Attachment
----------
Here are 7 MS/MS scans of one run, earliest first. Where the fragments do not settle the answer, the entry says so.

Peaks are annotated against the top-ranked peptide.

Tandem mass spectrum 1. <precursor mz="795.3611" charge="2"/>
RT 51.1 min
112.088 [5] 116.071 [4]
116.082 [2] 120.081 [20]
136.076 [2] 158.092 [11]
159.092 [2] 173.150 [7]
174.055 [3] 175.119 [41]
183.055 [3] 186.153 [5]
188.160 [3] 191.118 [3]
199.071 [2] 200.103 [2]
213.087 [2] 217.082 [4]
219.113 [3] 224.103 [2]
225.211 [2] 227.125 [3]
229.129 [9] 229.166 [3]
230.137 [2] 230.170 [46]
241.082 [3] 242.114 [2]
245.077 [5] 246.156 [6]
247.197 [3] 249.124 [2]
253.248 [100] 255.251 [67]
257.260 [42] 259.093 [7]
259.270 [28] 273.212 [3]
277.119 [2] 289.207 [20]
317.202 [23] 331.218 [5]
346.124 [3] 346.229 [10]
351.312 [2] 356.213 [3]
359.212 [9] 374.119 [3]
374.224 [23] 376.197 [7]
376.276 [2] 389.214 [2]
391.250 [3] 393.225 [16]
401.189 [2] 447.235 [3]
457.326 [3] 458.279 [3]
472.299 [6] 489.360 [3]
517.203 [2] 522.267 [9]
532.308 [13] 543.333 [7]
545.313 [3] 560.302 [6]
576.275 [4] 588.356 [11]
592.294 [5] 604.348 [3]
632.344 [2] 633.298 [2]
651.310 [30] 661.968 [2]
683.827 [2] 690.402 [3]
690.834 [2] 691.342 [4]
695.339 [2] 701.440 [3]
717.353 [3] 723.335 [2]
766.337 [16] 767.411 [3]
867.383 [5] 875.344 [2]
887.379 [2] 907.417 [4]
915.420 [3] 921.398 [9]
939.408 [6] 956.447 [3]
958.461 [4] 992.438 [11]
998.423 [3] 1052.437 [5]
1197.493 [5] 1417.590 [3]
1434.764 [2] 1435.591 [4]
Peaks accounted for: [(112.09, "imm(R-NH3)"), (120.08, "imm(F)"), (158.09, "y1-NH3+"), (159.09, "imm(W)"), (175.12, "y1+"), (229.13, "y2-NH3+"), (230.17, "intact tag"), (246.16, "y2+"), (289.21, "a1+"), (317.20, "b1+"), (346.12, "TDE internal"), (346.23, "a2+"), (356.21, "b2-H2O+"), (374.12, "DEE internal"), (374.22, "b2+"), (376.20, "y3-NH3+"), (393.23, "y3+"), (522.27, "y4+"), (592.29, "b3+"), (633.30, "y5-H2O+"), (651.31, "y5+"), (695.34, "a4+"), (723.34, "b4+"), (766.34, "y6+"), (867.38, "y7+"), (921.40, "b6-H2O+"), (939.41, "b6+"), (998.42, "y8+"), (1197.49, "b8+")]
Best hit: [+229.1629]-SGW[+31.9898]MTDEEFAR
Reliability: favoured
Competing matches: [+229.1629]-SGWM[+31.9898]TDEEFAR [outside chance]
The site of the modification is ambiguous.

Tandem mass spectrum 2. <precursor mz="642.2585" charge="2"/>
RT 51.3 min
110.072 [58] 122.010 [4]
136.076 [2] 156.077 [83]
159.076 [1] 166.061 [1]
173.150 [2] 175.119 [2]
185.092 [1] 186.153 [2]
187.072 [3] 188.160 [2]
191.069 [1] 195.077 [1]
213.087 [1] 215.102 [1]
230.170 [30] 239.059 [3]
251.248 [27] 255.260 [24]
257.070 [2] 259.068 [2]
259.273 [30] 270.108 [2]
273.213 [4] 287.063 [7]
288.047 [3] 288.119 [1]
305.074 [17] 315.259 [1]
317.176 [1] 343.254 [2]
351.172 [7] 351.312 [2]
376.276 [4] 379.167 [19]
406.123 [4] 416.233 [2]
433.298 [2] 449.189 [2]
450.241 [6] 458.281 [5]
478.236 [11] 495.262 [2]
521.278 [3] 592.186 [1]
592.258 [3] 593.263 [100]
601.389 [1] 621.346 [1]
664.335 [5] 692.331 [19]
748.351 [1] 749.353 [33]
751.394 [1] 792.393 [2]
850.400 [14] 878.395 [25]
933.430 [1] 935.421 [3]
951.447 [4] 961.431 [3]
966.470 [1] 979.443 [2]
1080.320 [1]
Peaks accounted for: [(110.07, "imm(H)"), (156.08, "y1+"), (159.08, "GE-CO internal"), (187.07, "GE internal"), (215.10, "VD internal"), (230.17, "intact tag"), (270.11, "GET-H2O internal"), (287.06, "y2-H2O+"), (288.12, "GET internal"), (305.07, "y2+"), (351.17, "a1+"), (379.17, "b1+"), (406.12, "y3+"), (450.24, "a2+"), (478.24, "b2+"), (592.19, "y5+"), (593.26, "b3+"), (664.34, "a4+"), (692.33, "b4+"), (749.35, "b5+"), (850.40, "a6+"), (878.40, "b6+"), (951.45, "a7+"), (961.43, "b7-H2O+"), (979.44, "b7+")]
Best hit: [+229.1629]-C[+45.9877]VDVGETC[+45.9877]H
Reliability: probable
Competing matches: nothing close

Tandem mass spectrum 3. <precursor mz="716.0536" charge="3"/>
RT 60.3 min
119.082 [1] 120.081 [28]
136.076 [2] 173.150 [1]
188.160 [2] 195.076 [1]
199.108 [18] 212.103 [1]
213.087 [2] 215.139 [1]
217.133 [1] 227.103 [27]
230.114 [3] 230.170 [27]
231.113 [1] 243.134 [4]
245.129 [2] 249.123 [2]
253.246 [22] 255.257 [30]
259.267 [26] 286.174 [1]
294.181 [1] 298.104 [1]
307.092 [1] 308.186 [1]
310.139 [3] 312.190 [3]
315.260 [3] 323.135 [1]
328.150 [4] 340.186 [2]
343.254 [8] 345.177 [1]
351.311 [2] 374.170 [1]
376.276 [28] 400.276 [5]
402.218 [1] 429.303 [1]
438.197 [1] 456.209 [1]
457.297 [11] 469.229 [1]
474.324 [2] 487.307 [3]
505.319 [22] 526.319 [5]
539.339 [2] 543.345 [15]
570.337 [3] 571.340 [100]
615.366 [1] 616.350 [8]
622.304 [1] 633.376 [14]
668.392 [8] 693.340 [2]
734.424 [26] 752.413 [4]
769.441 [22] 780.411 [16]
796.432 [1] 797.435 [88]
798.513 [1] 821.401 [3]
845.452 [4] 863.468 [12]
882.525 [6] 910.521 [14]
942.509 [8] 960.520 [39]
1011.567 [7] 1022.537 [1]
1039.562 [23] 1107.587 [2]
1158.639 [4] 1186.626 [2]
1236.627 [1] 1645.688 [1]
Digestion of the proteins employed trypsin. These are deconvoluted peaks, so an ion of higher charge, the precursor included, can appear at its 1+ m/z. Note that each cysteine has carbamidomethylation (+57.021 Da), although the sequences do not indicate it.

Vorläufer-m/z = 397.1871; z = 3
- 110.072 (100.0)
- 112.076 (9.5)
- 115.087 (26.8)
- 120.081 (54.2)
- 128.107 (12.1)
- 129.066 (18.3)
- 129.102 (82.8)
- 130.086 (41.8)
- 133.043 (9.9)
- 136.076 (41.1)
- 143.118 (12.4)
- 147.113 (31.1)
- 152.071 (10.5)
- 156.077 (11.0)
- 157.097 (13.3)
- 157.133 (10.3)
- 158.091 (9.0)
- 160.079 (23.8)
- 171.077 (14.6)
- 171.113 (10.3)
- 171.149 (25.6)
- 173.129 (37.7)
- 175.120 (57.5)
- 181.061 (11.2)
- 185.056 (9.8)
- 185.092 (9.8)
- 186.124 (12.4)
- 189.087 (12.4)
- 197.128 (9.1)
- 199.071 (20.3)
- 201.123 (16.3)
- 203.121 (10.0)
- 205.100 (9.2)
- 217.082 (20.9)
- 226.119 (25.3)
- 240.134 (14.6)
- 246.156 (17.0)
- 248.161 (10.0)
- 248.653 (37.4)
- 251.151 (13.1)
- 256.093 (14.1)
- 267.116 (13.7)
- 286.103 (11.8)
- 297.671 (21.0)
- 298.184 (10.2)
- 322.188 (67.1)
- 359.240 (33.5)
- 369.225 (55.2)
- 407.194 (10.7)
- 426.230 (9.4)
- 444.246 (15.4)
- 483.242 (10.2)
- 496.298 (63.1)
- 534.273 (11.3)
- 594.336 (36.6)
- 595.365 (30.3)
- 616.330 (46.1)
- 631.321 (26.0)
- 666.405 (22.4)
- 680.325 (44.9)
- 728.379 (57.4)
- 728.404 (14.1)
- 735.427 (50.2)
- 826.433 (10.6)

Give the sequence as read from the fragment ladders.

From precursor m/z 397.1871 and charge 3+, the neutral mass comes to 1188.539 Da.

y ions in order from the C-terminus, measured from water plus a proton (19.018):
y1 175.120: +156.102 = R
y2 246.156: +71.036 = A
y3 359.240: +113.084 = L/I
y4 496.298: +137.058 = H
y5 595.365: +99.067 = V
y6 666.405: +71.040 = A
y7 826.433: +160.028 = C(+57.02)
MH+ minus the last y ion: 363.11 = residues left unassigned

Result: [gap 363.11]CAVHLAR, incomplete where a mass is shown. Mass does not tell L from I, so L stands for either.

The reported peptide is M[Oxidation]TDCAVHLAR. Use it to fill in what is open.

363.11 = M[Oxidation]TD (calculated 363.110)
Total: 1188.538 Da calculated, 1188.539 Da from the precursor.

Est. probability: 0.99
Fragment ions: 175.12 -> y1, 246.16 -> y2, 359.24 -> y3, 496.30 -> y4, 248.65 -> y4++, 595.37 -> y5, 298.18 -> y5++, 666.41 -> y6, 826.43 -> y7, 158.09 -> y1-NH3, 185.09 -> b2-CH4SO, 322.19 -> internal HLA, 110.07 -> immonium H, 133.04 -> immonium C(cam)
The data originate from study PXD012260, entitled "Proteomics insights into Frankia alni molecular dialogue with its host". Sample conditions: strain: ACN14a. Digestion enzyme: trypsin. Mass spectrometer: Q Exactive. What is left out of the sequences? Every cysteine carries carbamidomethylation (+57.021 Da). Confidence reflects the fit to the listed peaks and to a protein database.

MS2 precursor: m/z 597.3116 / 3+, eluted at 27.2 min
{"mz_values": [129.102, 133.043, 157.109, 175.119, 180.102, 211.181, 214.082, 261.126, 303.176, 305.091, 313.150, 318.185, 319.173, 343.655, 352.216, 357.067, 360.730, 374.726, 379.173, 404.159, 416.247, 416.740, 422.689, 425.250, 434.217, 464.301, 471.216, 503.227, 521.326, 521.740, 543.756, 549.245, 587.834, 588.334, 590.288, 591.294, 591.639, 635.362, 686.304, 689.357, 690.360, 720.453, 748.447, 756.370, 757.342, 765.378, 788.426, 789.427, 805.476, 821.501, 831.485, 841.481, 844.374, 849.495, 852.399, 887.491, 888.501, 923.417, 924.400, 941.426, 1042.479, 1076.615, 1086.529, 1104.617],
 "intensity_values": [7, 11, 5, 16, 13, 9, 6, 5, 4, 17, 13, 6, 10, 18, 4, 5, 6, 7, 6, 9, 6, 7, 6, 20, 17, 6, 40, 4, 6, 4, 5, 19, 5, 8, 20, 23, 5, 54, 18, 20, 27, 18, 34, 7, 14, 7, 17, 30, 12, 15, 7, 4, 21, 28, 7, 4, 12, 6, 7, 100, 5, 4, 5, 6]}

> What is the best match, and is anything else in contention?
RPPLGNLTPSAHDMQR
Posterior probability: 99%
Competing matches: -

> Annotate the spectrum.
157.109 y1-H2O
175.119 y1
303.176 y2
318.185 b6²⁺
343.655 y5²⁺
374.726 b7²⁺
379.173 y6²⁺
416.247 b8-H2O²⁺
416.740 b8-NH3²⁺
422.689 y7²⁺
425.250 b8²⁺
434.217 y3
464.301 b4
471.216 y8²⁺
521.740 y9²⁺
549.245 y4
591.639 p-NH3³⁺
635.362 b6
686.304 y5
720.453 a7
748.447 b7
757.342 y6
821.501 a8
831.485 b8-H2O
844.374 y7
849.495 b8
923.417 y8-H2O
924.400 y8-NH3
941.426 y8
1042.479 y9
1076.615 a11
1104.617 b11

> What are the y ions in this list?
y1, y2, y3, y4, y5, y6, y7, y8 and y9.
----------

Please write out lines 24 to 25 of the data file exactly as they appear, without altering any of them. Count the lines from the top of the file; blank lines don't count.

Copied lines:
277.119 [2] 289.207 [20]
317.202 [23] 331.218 [5]